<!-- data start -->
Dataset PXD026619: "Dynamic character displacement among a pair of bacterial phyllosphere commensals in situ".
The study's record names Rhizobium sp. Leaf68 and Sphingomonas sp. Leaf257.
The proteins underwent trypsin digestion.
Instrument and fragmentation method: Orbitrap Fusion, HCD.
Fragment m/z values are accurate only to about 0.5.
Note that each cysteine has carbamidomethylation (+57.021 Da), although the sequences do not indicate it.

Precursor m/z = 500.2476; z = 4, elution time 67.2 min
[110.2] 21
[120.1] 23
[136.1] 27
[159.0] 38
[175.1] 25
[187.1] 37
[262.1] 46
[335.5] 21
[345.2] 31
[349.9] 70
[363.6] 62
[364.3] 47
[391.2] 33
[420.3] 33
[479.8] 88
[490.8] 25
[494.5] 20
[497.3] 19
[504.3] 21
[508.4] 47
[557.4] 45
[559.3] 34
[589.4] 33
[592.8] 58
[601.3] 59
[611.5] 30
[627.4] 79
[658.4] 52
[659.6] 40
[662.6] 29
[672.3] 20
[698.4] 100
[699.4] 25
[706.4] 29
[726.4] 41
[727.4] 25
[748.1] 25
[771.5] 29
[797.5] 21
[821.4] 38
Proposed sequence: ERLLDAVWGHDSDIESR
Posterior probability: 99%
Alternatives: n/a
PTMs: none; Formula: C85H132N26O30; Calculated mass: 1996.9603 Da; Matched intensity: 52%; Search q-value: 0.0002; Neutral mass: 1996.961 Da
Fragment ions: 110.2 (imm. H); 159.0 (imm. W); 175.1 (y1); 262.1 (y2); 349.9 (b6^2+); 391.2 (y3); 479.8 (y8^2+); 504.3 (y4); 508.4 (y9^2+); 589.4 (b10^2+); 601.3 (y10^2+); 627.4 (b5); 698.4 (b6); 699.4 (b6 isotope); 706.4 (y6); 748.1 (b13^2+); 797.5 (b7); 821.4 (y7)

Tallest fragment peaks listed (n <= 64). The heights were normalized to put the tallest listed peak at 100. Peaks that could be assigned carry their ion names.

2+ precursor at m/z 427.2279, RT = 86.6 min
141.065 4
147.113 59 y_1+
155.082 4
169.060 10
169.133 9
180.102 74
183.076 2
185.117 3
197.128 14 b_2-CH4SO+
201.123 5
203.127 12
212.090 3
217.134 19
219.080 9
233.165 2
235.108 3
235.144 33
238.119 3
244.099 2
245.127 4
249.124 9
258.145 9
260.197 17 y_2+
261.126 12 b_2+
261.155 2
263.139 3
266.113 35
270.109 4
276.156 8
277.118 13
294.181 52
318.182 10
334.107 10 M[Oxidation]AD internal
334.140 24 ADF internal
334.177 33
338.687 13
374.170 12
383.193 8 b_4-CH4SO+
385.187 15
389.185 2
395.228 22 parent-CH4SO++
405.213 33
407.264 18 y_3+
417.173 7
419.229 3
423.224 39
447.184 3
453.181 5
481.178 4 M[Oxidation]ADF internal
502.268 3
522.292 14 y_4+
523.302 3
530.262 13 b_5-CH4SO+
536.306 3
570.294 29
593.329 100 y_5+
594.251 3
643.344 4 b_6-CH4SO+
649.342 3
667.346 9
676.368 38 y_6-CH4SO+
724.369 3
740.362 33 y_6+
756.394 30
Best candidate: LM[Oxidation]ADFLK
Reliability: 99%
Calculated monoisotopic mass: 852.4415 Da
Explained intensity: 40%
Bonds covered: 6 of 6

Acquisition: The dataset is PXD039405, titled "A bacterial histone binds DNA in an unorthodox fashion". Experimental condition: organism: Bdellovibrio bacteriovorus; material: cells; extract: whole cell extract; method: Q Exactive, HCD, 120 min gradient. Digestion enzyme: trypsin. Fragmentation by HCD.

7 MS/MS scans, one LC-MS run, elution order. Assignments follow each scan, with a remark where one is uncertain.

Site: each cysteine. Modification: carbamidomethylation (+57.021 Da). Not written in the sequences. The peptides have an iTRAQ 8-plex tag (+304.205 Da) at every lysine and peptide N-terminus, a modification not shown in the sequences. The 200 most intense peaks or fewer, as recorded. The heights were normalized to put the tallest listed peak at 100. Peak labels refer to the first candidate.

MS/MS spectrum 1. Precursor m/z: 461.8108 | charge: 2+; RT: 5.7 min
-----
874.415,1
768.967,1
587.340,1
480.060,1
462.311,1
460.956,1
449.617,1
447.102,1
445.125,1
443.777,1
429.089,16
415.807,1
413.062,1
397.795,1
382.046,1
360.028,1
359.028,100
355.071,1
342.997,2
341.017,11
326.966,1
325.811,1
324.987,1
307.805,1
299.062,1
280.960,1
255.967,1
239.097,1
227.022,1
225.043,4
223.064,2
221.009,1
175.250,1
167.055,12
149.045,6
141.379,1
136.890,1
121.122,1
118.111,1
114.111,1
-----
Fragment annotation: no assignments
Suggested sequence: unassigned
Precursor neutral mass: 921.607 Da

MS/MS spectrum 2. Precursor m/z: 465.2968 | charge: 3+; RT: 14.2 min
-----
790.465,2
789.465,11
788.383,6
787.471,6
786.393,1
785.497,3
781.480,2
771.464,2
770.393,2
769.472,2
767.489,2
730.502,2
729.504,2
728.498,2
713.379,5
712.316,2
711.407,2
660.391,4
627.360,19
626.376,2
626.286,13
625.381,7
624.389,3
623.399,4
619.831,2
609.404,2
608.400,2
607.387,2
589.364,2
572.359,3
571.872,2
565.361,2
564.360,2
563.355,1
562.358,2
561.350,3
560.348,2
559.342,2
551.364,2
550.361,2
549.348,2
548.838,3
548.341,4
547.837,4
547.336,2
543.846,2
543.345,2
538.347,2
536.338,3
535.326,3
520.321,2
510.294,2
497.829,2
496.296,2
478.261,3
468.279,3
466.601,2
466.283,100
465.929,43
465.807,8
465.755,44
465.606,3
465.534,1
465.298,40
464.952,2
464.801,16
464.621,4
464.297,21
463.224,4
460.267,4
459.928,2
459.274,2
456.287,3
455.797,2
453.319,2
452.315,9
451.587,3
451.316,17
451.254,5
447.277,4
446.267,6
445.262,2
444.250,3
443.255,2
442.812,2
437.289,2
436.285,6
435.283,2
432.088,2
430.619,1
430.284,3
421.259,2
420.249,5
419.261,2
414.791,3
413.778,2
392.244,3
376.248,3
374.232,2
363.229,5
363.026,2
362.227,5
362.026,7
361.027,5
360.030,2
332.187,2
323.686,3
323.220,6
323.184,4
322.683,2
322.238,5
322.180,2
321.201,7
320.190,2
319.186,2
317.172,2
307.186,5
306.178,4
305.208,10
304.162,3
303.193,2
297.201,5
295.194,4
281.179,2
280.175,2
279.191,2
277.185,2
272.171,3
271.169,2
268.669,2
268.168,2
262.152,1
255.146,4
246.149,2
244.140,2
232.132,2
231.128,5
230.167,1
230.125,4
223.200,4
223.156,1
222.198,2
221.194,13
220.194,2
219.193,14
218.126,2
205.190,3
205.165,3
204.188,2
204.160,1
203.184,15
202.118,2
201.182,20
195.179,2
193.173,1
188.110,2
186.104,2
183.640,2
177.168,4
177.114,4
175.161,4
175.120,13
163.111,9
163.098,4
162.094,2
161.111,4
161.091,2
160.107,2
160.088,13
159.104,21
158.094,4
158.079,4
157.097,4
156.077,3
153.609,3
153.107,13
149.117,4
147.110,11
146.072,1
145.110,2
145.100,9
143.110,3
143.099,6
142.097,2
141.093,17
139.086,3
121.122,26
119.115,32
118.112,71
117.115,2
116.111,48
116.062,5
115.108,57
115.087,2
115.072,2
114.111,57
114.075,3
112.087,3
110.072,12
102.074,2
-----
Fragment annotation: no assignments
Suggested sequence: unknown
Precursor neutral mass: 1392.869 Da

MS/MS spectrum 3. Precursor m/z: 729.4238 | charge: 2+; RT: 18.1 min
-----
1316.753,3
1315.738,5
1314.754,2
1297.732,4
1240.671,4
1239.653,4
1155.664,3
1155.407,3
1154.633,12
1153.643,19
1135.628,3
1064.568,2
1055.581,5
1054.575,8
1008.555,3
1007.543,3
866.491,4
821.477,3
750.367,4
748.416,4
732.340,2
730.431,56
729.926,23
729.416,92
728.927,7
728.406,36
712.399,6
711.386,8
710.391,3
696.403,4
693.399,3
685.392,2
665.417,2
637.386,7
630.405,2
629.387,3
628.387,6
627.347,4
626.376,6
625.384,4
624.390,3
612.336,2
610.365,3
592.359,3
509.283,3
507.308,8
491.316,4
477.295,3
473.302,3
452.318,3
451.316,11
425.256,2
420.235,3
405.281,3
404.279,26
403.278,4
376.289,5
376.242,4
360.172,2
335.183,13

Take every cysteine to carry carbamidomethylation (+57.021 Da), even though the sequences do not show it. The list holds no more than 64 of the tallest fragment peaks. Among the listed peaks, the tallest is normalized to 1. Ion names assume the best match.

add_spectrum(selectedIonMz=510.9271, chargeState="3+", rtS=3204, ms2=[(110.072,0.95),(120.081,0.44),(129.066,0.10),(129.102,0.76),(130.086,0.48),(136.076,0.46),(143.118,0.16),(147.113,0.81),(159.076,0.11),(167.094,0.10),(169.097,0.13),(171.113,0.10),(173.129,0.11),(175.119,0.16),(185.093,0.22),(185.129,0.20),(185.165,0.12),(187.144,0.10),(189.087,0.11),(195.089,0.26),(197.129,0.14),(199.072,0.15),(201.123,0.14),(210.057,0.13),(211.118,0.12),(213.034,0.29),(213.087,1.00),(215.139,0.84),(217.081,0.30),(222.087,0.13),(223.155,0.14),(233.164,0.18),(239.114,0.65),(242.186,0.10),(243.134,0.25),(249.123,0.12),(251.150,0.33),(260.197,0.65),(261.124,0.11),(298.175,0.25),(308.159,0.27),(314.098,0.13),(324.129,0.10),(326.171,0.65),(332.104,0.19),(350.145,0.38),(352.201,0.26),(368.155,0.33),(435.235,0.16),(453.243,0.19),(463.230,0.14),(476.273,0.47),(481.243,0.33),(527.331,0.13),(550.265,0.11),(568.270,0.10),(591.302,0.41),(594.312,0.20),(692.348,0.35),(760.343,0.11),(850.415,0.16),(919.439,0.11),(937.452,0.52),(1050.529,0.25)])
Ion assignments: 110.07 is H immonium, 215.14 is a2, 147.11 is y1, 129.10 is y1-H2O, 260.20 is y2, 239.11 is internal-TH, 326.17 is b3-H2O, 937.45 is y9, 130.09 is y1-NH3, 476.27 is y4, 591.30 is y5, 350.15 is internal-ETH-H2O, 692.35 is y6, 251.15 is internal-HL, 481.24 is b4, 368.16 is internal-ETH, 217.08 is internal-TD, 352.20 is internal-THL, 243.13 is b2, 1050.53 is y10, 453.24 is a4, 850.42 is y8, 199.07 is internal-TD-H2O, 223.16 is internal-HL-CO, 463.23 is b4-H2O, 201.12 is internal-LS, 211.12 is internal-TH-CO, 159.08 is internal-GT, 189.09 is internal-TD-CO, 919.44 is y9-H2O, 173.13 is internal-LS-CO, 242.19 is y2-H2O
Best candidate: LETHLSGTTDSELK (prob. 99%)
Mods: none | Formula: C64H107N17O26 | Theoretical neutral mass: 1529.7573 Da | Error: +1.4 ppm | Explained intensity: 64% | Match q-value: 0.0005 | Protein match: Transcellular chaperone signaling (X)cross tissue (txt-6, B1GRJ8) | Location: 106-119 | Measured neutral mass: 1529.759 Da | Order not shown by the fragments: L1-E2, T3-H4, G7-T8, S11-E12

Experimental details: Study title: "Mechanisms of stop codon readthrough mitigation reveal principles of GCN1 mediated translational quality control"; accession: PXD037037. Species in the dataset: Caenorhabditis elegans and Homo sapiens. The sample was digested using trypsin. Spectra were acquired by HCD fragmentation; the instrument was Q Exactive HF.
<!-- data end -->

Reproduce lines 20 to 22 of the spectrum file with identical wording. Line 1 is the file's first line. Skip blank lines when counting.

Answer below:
[391.2] 33
[420.3] 33
[479.8] 88